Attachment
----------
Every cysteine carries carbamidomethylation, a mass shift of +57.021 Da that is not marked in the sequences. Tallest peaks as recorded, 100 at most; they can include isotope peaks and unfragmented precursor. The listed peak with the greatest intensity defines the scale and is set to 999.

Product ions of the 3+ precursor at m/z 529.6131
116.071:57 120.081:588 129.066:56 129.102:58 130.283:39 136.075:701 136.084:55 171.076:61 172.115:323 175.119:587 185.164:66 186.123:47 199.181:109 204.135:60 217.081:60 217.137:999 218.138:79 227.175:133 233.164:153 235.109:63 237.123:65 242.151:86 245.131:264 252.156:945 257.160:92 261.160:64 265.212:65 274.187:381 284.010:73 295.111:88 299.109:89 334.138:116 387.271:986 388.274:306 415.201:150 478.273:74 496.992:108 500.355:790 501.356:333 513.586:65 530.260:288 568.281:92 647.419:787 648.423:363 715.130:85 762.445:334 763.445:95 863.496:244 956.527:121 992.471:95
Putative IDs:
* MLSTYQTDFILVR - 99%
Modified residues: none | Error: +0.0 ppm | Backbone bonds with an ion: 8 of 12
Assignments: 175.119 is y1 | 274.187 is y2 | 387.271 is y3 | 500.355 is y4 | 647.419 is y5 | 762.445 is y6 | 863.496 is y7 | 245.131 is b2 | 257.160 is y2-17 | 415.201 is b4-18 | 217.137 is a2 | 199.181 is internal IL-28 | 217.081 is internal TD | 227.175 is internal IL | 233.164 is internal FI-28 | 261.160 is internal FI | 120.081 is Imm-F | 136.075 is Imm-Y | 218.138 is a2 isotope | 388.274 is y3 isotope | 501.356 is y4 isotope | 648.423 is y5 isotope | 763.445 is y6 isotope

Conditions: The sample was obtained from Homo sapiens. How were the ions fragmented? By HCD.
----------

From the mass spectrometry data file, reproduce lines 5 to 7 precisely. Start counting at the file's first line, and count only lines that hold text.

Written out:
* MLSTYQTDFILVR - 99%
Modified residues: none | Error: +0.0 ppm | Backbone bonds with an ion: 8 of 12
Assignments: 175.119 is y1 | 274.187 is y2 | 387.271 is y3 | 500.355 is y4 | 647.419 is y5 | 762.445 is y6 | 863.496 is y7 | 245.131 is b2 | 257.160 is y2-17 | 415.201 is b4-18 | 217.137 is a2 | 199.181 is internal IL-28 | 217.081 is internal TD | 227.175 is internal IL | 233.164 is internal FI-28 | 261.160 is internal FI | 120.081 is Imm-F | 136.075 is Imm-Y | 218.138 is a2 isotope | 388.274 is y3 isotope | 501.356 is y4 isotope | 648.423 is y5 isotope | 763.445 is y6 isotope